It could now hedge its exposure to a dollar appreciation by using a GBP/USD currency swap. It would fix the rate at which the company, at maturity, could exchange its accumulated sterling revenues for the dollars needed to repay the borrowing. Fixing the exchange rate hedges the currency risk in borrowing dollars and repaying through sterling.
Assuming, the Company expects not only the dollar to appreciate, but also the GBP interest rates to fall. It could take advantage of this situation, by swapping from fixed-interest dollars into floating interest sterling.
Example: (Principal exchanged at the beginning)
- At the start of the swap, the GBP/USD rate is agreed at which the principal amounts will be exchanged at maturity (probably, the prevailing GBP/USD spot rate)
- At the same time, interest rates for use in the swap are also agreed
- Over the life of the swap, the UK Company will pay a stream of sterling floating interest through the swap and will receive a counter stream of dollar fixed interest in exchange. The dollar interest received through the swap will be used to service the dollar borrowing; the sterling interest paid through the swap will be funded from earnings.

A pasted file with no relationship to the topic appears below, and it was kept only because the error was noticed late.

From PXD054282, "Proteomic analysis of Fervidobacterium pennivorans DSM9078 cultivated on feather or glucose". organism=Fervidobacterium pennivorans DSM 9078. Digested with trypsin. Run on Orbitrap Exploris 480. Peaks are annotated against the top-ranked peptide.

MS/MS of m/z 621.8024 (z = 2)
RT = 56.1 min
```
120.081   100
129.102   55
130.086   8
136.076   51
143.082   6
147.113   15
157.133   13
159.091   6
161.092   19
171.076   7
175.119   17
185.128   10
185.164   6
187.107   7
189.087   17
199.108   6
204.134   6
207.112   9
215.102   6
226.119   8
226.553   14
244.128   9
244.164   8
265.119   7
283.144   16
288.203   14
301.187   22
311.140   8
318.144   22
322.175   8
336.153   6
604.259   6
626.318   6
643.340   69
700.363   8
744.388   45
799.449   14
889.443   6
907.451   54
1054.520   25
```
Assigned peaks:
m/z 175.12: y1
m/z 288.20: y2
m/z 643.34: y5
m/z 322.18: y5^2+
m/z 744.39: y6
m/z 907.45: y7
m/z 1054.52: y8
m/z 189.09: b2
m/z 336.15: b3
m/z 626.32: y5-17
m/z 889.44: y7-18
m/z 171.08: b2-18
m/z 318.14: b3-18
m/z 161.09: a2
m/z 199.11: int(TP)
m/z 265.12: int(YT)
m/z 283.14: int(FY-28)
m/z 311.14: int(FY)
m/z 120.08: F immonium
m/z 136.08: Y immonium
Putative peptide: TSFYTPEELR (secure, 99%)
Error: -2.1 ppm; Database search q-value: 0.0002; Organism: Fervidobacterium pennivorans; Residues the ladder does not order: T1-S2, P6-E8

- At maturity, the company will pay a sterling principal amount through the swap and receive a dollar principal amount in exchange. The exchange is made at the GBP/USD rate agreed at the start of the swap. The company will fund its payment of principal through the swap from accumulated sterling earnings from its business and will use the dollar principal it receives in exchange to repay its dollar borrowing.
This will be the case when the UK co. wants to swap its dollar loan into a sterling loan, but needs dollars at the outset to pay for dollar imports or for any other purpose. In this case, the UK co. would simply acquire the dollars from the spot foreign exchange market. It would fund this spot purchase of dollars with the sterling received through the swap in the initial exchange of principal amounts.